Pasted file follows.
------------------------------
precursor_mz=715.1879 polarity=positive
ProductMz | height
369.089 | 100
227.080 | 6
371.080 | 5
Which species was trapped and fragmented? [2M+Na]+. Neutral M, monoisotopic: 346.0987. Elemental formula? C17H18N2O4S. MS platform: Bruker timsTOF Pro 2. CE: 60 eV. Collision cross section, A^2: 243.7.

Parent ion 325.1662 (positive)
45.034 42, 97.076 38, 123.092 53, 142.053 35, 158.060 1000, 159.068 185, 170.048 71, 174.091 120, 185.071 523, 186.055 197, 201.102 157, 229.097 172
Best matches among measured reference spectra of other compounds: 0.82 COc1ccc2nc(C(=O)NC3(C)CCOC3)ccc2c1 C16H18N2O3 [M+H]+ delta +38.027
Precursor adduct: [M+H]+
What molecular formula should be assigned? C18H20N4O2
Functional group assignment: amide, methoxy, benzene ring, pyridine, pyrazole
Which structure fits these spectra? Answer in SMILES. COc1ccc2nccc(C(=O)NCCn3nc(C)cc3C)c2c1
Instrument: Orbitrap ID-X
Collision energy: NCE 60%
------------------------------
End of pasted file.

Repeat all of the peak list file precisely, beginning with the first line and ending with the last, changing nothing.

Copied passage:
precursor_mz=715.1879 polarity=positive
ProductMz | height
369.089 | 100
227.080 | 6
371.080 | 5
Which species was trapped and fragmented? [2M+Na]+. Neutral M, monoisotopic: 346.0987. Elemental formula? C17H18N2O4S. MS platform: Bruker timsTOF Pro 2. CE: 60 eV. Collision cross section, A^2: 243.7.

Parent ion 325.1662 (positive)
45.034 42, 97.076 38, 123.092 53, 142.053 35, 158.060 1000, 159.068 185, 170.048 71, 174.091 120, 185.071 523, 186.055 197, 201.102 157, 229.097 172
Best matches among measured reference spectra of other compounds: 0.82 COc1ccc2nc(C(=O)NC3(C)CCOC3)ccc2c1 C16H18N2O3 [M+H]+ delta +38.027
Precursor adduct: [M+H]+
What molecular formula should be assigned? C18H20N4O2
Functional group assignment: amide, methoxy, benzene ring, pyridine, pyrazole
Which structure fits these spectra? Answer in SMILES. COc1ccc2nccc(C(=O)NCCn3nc(C)cc3C)c2c1
Instrument: Orbitrap ID-X
Collision energy: NCE 60%